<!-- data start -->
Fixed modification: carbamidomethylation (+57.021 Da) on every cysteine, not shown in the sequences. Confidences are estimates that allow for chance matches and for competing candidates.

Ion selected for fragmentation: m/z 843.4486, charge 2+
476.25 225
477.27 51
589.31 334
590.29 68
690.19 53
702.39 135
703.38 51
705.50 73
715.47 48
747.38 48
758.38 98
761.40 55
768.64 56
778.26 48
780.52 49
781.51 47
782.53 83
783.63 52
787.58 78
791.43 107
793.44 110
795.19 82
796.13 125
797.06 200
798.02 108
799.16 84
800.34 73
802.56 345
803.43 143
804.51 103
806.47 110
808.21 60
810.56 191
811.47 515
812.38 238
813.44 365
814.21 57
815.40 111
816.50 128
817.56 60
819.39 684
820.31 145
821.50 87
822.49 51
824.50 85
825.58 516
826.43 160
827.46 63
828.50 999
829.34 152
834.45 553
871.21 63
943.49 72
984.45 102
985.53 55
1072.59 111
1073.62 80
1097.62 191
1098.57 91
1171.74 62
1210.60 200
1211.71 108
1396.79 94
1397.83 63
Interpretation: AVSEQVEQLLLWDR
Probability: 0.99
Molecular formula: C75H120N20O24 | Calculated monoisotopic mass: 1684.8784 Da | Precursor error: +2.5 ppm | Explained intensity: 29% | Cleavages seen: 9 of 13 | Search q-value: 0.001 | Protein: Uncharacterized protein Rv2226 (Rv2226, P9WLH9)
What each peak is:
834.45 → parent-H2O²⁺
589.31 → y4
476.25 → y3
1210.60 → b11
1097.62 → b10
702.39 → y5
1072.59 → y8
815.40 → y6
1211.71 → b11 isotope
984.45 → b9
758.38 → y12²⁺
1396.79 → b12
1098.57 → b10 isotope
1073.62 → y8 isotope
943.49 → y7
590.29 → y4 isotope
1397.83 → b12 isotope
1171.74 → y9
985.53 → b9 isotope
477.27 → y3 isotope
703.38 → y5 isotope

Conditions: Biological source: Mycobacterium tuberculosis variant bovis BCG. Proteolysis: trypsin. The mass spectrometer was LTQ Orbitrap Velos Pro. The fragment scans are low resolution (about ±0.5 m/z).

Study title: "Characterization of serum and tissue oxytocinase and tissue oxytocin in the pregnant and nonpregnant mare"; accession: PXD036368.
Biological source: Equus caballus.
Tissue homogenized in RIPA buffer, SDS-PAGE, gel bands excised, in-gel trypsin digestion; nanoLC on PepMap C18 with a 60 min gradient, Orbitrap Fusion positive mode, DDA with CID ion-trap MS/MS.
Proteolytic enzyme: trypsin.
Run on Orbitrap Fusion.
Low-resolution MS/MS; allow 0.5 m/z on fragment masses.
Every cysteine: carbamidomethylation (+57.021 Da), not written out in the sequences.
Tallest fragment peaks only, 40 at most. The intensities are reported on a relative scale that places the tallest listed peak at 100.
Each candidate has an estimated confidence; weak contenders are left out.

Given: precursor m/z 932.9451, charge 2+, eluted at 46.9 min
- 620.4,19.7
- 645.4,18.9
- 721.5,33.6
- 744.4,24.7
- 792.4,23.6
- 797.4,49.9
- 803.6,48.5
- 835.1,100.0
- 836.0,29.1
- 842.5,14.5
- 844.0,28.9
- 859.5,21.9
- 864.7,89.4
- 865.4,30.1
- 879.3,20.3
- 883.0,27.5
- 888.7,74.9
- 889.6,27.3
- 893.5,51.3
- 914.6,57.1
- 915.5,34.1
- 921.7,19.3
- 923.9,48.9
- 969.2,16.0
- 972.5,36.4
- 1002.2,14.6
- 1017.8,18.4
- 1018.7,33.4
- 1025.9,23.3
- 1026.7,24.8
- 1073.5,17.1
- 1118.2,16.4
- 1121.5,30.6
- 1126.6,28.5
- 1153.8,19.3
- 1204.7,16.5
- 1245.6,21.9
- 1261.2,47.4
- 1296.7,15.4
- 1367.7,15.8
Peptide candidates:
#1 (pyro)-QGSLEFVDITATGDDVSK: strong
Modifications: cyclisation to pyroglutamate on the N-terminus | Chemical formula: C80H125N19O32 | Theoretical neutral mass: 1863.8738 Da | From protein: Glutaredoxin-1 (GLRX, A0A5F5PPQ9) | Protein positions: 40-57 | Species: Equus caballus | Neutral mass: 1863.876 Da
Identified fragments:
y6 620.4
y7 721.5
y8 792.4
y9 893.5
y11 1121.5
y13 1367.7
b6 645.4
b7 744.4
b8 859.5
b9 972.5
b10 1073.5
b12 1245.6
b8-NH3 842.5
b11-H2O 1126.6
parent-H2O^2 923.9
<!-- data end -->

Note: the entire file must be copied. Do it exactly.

Fixed modification: carbamidomethylation (+57.021 Da) on every cysteine, not shown in the sequences. Confidences are estimates that allow for chance matches and for competing candidates.

Ion selected for fragmentation: m/z 843.4486, charge 2+
476.25 225
477.27 51
589.31 334
590.29 68
690.19 53
702.39 135
703.38 51
705.50 73
715.47 48
747.38 48
758.38 98
761.40 55
768.64 56
778.26 48
780.52 49
781.51 47
782.53 83
783.63 52
787.58 78
791.43 107
793.44 110
795.19 82
796.13 125
797.06 200
798.02 108
799.16 84
800.34 73
802.56 345
803.43 143
804.51 103
806.47 110
808.21 60
810.56 191
811.47 515
812.38 238
813.44 365
814.21 57
815.40 111
816.50 128
817.56 60
819.39 684
820.31 145
821.50 87
822.49 51
824.50 85
825.58 516
826.43 160
827.46 63
828.50 999
829.34 152
834.45 553
871.21 63
943.49 72
984.45 102
985.53 55
1072.59 111
1073.62 80
1097.62 191
1098.57 91
1171.74 62
1210.60 200
1211.71 108
1396.79 94
1397.83 63
Interpretation: AVSEQVEQLLLWDR
Probability: 0.99
Molecular formula: C75H120N20O24 | Calculated monoisotopic mass: 1684.8784 Da | Precursor error: +2.5 ppm | Explained intensity: 29% | Cleavages seen: 9 of 13 | Search q-value: 0.001 | Protein: Uncharacterized protein Rv2226 (Rv2226, P9WLH9)
What each peak is:
834.45 → parent-H2O²⁺
589.31 → y4
476.25 → y3
1210.60 → b11
1097.62 → b10
702.39 → y5
1072.59 → y8
815.40 → y6
1211.71 → b11 isotope
984.45 → b9
758.38 → y12²⁺
1396.79 → b12
1098.57 → b10 isotope
1073.62 → y8 isotope
943.49 → y7
590.29 → y4 isotope
1397.83 → b12 isotope
1171.74 → y9
985.53 → b9 isotope
477.27 → y3 isotope
703.38 → y5 isotope

Conditions: Biological source: Mycobacterium tuberculosis variant bovis BCG. Proteolysis: trypsin. The mass spectrometer was LTQ Orbitrap Velos Pro. The fragment scans are low resolution (about ±0.5 m/z).

Study title: "Characterization of serum and tissue oxytocinase and tissue oxytocin in the pregnant and nonpregnant mare"; accession: PXD036368.
Biological source: Equus caballus.
Tissue homogenized in RIPA buffer, SDS-PAGE, gel bands excised, in-gel trypsin digestion; nanoLC on PepMap C18 with a 60 min gradient, Orbitrap Fusion positive mode, DDA with CID ion-trap MS/MS.
Proteolytic enzyme: trypsin.
Run on Orbitrap Fusion.
Low-resolution MS/MS; allow 0.5 m/z on fragment masses.
Every cysteine: carbamidomethylation (+57.021 Da), not written out in the sequences.
Tallest fragment peaks only, 40 at most. The intensities are reported on a relative scale that places the tallest listed peak at 100.
Each candidate has an estimated confidence; weak contenders are left out.

Given: precursor m/z 932.9451, charge 2+, eluted at 46.9 min
- 620.4,19.7
- 645.4,18.9
- 721.5,33.6
- 744.4,24.7
- 792.4,23.6
- 797.4,49.9
- 803.6,48.5
- 835.1,100.0
- 836.0,29.1
- 842.5,14.5
- 844.0,28.9
- 859.5,21.9
- 864.7,89.4
- 865.4,30.1
- 879.3,20.3
- 883.0,27.5
- 888.7,74.9
- 889.6,27.3
- 893.5,51.3
- 914.6,57.1
- 915.5,34.1
- 921.7,19.3
- 923.9,48.9
- 969.2,16.0
- 972.5,36.4
- 1002.2,14.6
- 1017.8,18.4
- 1018.7,33.4
- 1025.9,23.3
- 1026.7,24.8
- 1073.5,17.1
- 1118.2,16.4
- 1121.5,30.6
- 1126.6,28.5
- 1153.8,19.3
- 1204.7,16.5
- 1245.6,21.9
- 1261.2,47.4
- 1296.7,15.4
- 1367.7,15.8
Peptide candidates:
#1 (pyro)-QGSLEFVDITATGDDVSK: strong
Modifications: cyclisation to pyroglutamate on the N-terminus | Chemical formula: C80H125N19O32 | Theoretical neutral mass: 1863.8738 Da | From protein: Glutaredoxin-1 (GLRX, A0A5F5PPQ9) | Protein positions: 40-57 | Species: Equus caballus | Neutral mass: 1863.876 Da
Identified fragments:
y6 620.4
y7 721.5
y8 792.4
y9 893.5
y11 1121.5
y13 1367.7
b6 645.4
b7 744.4
b8 859.5
b9 972.5
b10 1073.5
b12 1245.6
b8-NH3 842.5
b11-H2O 1126.6
parent-H2O^2 923.9